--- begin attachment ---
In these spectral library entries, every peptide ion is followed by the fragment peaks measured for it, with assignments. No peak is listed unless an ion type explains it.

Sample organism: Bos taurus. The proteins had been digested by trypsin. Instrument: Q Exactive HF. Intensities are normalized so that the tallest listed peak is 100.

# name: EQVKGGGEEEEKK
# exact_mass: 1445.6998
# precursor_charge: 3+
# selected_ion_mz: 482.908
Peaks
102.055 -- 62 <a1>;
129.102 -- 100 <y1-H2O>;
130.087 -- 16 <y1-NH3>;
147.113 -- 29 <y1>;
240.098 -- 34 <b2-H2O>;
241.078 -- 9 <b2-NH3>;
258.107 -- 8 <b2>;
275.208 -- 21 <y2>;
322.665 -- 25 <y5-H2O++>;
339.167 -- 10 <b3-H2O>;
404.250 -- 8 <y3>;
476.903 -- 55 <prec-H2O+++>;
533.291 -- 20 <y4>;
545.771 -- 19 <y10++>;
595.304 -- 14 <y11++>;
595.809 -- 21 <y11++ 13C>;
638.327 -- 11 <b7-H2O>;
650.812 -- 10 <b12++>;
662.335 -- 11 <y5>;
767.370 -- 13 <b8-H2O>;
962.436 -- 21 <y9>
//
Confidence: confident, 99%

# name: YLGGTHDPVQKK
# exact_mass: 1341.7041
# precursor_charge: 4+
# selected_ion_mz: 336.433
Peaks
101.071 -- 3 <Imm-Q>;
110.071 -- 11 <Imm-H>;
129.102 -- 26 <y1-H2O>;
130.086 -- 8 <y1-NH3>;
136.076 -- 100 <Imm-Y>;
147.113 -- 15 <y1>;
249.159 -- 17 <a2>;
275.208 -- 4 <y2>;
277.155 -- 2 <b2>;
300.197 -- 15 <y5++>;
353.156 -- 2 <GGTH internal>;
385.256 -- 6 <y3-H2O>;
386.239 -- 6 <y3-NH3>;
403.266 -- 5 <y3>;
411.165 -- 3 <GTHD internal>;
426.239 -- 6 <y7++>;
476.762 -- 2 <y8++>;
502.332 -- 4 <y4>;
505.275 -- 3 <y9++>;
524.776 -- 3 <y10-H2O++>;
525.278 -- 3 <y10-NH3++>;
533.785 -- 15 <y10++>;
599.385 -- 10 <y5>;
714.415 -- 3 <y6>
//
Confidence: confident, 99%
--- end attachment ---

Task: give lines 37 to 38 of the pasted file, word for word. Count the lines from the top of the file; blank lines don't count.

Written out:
110.071 -- 11 <Imm-H>;
129.102 -- 26 <y1-H2O>;